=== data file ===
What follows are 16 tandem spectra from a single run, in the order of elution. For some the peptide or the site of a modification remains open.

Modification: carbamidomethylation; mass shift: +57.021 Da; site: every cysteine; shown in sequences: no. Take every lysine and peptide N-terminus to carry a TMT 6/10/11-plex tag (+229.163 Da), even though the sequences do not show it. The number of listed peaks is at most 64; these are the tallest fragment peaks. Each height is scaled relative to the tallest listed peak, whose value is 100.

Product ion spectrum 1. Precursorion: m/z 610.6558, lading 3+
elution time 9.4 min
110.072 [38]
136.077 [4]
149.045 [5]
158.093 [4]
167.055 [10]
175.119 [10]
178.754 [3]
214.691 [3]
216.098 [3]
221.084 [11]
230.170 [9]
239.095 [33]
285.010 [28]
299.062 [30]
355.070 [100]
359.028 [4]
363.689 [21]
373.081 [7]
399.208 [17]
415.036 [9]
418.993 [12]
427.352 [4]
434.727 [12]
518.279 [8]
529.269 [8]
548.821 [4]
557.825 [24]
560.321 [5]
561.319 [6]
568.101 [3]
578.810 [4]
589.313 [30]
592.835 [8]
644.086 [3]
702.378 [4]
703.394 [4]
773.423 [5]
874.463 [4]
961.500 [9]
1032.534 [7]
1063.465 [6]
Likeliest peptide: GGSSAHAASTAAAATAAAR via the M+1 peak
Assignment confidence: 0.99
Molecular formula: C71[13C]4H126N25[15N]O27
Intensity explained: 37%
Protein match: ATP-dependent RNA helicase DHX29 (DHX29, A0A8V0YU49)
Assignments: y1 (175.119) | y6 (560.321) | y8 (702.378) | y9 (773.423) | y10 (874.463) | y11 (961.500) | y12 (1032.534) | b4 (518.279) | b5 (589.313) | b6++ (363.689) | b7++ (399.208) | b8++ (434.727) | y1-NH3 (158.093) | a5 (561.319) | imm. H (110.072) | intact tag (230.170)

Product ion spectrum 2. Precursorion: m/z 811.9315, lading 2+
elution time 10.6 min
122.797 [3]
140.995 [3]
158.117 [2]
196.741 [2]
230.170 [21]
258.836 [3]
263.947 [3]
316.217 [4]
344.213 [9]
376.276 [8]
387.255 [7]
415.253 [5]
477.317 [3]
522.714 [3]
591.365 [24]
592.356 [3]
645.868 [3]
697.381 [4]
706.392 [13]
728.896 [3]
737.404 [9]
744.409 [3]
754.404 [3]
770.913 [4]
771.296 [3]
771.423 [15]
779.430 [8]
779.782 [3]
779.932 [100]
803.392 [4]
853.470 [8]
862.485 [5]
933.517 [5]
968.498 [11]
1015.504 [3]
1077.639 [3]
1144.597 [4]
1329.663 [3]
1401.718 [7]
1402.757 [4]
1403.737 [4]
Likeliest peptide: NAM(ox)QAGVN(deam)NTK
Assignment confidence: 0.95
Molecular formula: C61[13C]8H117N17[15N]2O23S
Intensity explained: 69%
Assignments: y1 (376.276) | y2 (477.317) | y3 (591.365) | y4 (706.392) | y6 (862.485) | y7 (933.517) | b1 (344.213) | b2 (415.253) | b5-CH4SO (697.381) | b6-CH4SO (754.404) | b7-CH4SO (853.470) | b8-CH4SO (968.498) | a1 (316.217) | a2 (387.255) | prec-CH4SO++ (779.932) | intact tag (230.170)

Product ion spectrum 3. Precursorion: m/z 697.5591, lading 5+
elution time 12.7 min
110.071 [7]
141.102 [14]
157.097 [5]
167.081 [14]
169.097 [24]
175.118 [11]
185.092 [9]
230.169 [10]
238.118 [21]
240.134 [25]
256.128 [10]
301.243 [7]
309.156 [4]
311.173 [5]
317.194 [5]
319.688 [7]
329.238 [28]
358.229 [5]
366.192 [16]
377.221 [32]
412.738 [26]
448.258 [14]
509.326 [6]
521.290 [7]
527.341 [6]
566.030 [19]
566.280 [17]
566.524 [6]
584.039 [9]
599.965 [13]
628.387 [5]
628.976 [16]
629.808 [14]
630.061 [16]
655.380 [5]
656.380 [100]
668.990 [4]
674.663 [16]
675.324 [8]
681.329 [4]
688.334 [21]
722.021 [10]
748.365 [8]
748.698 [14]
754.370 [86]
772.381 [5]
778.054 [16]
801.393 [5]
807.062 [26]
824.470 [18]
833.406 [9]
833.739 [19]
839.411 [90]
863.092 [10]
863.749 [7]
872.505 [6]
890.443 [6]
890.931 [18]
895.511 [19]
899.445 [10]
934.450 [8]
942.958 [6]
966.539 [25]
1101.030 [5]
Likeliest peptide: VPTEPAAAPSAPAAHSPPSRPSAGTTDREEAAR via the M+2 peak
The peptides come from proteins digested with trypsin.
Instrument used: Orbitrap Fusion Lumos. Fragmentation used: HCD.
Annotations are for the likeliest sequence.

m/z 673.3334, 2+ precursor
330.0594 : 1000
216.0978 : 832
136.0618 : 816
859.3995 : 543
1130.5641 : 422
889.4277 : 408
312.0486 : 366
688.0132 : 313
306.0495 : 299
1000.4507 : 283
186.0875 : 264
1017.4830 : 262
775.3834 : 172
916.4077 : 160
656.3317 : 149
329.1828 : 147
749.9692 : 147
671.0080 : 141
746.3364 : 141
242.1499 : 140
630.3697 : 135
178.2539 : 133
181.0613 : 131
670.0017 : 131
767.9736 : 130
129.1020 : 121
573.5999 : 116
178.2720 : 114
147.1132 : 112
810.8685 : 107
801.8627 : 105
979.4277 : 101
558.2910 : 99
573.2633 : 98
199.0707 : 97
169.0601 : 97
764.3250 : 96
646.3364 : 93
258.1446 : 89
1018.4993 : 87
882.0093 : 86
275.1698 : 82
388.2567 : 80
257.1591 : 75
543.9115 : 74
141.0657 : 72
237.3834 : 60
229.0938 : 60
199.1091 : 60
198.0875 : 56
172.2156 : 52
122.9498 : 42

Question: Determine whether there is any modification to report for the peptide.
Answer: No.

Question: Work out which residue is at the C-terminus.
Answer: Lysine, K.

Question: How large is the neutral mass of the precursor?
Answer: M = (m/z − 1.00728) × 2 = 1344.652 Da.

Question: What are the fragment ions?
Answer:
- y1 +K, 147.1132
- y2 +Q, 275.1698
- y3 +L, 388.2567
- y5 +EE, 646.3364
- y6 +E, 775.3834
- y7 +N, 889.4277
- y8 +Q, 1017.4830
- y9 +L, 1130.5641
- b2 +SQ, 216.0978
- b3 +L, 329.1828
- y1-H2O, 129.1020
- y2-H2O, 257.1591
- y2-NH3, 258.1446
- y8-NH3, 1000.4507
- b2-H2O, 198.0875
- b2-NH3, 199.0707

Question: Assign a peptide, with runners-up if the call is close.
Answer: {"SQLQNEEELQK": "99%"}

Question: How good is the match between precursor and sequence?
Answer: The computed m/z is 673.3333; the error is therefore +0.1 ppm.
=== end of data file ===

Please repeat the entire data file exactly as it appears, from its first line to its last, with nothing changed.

What follows are 16 tandem spectra from a single run, in the order of elution. For some the peptide or the site of a modification remains open.

Modification: carbamidomethylation; mass shift: +57.021 Da; site: every cysteine; shown in sequences: no. Take every lysine and peptide N-terminus to carry a TMT 6/10/11-plex tag (+229.163 Da), even though the sequences do not show it. The number of listed peaks is at most 64; these are the tallest fragment peaks. Each height is scaled relative to the tallest listed peak, whose value is 100.

Product ion spectrum 1. Precursorion: m/z 610.6558, lading 3+
elution time 9.4 min
110.072 [38]
136.077 [4]
149.045 [5]
158.093 [4]
167.055 [10]
175.119 [10]
178.754 [3]
214.691 [3]
216.098 [3]
221.084 [11]
230.170 [9]
239.095 [33]
285.010 [28]
299.062 [30]
355.070 [100]
359.028 [4]
363.689 [21]
373.081 [7]
399.208 [17]
415.036 [9]
418.993 [12]
427.352 [4]
434.727 [12]
518.279 [8]
529.269 [8]
548.821 [4]
557.825 [24]
560.321 [5]
561.319 [6]
568.101 [3]
578.810 [4]
589.313 [30]
592.835 [8]
644.086 [3]
702.378 [4]
703.394 [4]
773.423 [5]
874.463 [4]
961.500 [9]
1032.534 [7]
1063.465 [6]
Likeliest peptide: GGSSAHAASTAAAATAAAR via the M+1 peak
Assignment confidence: 0.99
Molecular formula: C71[13C]4H126N25[15N]O27
Intensity explained: 37%
Protein match: ATP-dependent RNA helicase DHX29 (DHX29, A0A8V0YU49)
Assignments: y1 (175.119) | y6 (560.321) | y8 (702.378) | y9 (773.423) | y10 (874.463) | y11 (961.500) | y12 (1032.534) | b4 (518.279) | b5 (589.313) | b6++ (363.689) | b7++ (399.208) | b8++ (434.727) | y1-NH3 (158.093) | a5 (561.319) | imm. H (110.072) | intact tag (230.170)

Product ion spectrum 2. Precursorion: m/z 811.9315, lading 2+
elution time 10.6 min
122.797 [3]
140.995 [3]
158.117 [2]
196.741 [2]
230.170 [21]
258.836 [3]
263.947 [3]
316.217 [4]
344.213 [9]
376.276 [8]
387.255 [7]
415.253 [5]
477.317 [3]
522.714 [3]
591.365 [24]
592.356 [3]
645.868 [3]
697.381 [4]
706.392 [13]
728.896 [3]
737.404 [9]
744.409 [3]
754.404 [3]
770.913 [4]
771.296 [3]
771.423 [15]
779.430 [8]
779.782 [3]
779.932 [100]
803.392 [4]
853.470 [8]
862.485 [5]
933.517 [5]
968.498 [11]
1015.504 [3]
1077.639 [3]
1144.597 [4]
1329.663 [3]
1401.718 [7]
1402.757 [4]
1403.737 [4]
Likeliest peptide: NAM(ox)QAGVN(deam)NTK
Assignment confidence: 0.95
Molecular formula: C61[13C]8H117N17[15N]2O23S
Intensity explained: 69%
Assignments: y1 (376.276) | y2 (477.317) | y3 (591.365) | y4 (706.392) | y6 (862.485) | y7 (933.517) | b1 (344.213) | b2 (415.253) | b5-CH4SO (697.381) | b6-CH4SO (754.404) | b7-CH4SO (853.470) | b8-CH4SO (968.498) | a1 (316.217) | a2 (387.255) | prec-CH4SO++ (779.932) | intact tag (230.170)

Product ion spectrum 3. Precursorion: m/z 697.5591, lading 5+
elution time 12.7 min
110.071 [7]
141.102 [14]
157.097 [5]
167.081 [14]
169.097 [24]
175.118 [11]
185.092 [9]
230.169 [10]
238.118 [21]
240.134 [25]
256.128 [10]
301.243 [7]
309.156 [4]
311.173 [5]
317.194 [5]
319.688 [7]
329.238 [28]
358.229 [5]
366.192 [16]
377.221 [32]
412.738 [26]
448.258 [14]
509.326 [6]
521.290 [7]
527.341 [6]
566.030 [19]
566.280 [17]
566.524 [6]
584.039 [9]
599.965 [13]
628.387 [5]
628.976 [16]
629.808 [14]
630.061 [16]
655.380 [5]
656.380 [100]
668.990 [4]
674.663 [16]
675.324 [8]
681.329 [4]
688.334 [21]
722.021 [10]
748.365 [8]
748.698 [14]
754.370 [86]
772.381 [5]
778.054 [16]
801.393 [5]
807.062 [26]
824.470 [18]
833.406 [9]
833.739 [19]
839.411 [90]
863.092 [10]
863.749 [7]
872.505 [6]
890.443 [6]
890.931 [18]
895.511 [19]
899.445 [10]
934.450 [8]
942.958 [6]
966.539 [25]
1101.030 [5]
Likeliest peptide: VPTEPAAAPSAPAAHSPPSRPSAGTTDREEAAR via the M+2 peak
The peptides come from proteins digested with trypsin.
Instrument used: Orbitrap Fusion Lumos. Fragmentation used: HCD.
Annotations are for the likeliest sequence.

m/z 673.3334, 2+ precursor
330.0594 : 1000
216.0978 : 832
136.0618 : 816
859.3995 : 543
1130.5641 : 422
889.4277 : 408
312.0486 : 366
688.0132 : 313
306.0495 : 299
1000.4507 : 283
186.0875 : 264
1017.4830 : 262
775.3834 : 172
916.4077 : 160
656.3317 : 149
329.1828 : 147
749.9692 : 147
671.0080 : 141
746.3364 : 141
242.1499 : 140
630.3697 : 135
178.2539 : 133
181.0613 : 131
670.0017 : 131
767.9736 : 130
129.1020 : 121
573.5999 : 116
178.2720 : 114
147.1132 : 112
810.8685 : 107
801.8627 : 105
979.4277 : 101
558.2910 : 99
573.2633 : 98
199.0707 : 97
169.0601 : 97
764.3250 : 96
646.3364 : 93
258.1446 : 89
1018.4993 : 87
882.0093 : 86
275.1698 : 82
388.2567 : 80
257.1591 : 75
543.9115 : 74
141.0657 : 72
237.3834 : 60
229.0938 : 60
199.1091 : 60
198.0875 : 56
172.2156 : 52
122.9498 : 42

Question: Determine whether there is any modification to report for the peptide.
Answer: No.

Question: Work out which residue is at the C-terminus.
Answer: Lysine, K.

Question: How large is the neutral mass of the precursor?
Answer: M = (m/z − 1.00728) × 2 = 1344.652 Da.

Question: What are the fragment ions?
Answer:
- y1 +K, 147.1132
- y2 +Q, 275.1698
- y3 +L, 388.2567
- y5 +EE, 646.3364
- y6 +E, 775.3834
- y7 +N, 889.4277
- y8 +Q, 1017.4830
- y9 +L, 1130.5641
- b2 +SQ, 216.0978
- b3 +L, 329.1828
- y1-H2O, 129.1020
- y2-H2O, 257.1591
- y2-NH3, 258.1446
- y8-NH3, 1000.4507
- b2-H2O, 198.0875
- b2-NH3, 199.0707

Question: Assign a peptide, with runners-up if the call is close.
Answer: {"SQLQNEEELQK": "99%"}

Question: How good is the match between precursor and sequence?
Answer: The computed m/z is 673.3333; the error is therefore +0.1 ppm.